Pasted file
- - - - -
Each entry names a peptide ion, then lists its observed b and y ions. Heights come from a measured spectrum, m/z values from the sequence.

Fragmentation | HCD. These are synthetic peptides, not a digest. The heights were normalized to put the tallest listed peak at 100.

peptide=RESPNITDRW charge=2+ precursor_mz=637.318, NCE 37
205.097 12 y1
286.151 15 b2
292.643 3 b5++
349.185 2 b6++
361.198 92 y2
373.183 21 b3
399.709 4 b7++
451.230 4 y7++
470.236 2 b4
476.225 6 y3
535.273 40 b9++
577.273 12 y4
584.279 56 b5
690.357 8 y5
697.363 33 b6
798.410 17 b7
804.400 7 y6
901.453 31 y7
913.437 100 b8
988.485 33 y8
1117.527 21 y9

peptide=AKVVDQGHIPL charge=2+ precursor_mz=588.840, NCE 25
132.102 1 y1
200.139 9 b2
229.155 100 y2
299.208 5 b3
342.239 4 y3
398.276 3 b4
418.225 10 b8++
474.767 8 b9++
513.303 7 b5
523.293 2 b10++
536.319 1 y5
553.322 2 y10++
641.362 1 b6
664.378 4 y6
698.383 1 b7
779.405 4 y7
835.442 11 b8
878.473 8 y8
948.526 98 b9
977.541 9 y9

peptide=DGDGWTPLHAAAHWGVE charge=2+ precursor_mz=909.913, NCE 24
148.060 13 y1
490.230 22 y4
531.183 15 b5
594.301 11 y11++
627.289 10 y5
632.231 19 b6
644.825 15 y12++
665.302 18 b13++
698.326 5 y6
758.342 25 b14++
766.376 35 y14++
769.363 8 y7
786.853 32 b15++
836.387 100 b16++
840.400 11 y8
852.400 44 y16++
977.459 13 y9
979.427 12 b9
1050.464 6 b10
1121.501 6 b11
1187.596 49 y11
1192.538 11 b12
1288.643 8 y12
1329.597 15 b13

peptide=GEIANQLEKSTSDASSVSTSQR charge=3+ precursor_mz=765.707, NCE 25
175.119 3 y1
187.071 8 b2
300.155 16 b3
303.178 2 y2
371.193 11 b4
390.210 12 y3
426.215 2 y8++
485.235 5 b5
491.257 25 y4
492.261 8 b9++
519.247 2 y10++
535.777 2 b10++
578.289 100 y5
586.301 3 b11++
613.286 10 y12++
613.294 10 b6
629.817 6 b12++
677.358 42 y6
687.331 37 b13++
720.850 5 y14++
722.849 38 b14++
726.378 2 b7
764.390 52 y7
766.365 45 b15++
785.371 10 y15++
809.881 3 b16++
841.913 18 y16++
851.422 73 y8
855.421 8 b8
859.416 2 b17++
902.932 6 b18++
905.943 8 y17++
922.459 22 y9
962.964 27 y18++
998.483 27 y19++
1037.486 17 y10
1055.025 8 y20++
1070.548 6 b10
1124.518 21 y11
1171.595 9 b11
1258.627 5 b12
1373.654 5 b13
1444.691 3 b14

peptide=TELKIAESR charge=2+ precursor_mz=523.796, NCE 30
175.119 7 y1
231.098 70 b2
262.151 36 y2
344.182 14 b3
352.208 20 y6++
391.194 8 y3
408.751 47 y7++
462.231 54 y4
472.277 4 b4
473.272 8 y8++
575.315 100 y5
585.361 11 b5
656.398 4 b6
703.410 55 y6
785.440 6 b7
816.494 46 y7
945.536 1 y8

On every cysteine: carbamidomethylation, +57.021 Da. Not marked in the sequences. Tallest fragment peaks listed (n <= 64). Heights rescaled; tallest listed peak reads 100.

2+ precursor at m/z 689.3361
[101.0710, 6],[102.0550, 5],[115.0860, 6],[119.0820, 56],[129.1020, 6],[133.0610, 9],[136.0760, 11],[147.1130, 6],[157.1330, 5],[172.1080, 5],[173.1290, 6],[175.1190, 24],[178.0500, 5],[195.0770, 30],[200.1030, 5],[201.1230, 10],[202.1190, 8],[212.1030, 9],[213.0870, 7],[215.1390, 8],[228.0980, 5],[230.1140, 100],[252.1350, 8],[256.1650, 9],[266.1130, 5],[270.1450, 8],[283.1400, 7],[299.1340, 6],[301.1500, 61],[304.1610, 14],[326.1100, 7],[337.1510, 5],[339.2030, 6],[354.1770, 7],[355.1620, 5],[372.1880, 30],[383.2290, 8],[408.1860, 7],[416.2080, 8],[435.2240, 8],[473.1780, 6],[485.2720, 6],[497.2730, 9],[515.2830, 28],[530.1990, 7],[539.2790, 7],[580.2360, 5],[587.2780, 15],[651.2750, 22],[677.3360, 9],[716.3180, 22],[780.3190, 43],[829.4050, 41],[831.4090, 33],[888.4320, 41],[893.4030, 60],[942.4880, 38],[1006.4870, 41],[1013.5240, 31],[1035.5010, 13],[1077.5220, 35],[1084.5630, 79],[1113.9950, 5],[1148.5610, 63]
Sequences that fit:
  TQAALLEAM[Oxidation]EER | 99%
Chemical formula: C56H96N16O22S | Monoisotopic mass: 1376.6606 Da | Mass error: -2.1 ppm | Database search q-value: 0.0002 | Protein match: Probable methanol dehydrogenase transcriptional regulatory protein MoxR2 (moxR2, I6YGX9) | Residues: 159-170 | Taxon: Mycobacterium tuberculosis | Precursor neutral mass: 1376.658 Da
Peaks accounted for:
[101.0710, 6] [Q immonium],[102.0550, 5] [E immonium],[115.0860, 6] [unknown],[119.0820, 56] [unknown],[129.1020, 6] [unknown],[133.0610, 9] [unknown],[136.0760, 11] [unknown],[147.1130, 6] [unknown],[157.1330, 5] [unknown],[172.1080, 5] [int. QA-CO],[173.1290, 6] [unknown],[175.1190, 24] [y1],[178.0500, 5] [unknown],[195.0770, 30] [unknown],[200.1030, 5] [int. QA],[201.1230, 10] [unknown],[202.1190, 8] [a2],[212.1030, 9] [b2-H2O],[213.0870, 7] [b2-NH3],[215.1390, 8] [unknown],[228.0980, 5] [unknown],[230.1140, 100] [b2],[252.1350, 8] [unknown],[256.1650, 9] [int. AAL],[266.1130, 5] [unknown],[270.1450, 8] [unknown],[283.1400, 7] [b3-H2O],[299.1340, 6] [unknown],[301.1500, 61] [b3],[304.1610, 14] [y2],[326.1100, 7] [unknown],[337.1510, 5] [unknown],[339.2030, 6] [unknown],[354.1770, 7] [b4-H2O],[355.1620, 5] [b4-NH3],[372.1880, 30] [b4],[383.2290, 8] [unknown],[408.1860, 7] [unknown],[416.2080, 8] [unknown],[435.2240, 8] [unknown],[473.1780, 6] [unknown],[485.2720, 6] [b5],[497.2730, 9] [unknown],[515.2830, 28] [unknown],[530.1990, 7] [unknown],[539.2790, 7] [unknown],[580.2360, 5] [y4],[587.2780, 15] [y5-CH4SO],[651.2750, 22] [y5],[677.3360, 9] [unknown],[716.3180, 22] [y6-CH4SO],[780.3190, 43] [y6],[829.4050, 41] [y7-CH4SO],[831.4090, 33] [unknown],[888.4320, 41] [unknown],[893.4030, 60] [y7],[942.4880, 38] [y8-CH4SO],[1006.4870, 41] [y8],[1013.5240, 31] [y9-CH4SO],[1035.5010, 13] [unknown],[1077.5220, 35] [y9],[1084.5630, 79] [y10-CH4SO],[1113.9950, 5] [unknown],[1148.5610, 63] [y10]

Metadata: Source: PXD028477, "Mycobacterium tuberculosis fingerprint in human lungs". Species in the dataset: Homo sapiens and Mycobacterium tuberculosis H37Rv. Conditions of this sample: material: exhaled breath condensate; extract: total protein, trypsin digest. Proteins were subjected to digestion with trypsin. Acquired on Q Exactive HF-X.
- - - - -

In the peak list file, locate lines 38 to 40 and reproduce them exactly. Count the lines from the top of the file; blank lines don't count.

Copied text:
641.362 1 b6
664.378 4 y6
698.383 1 b7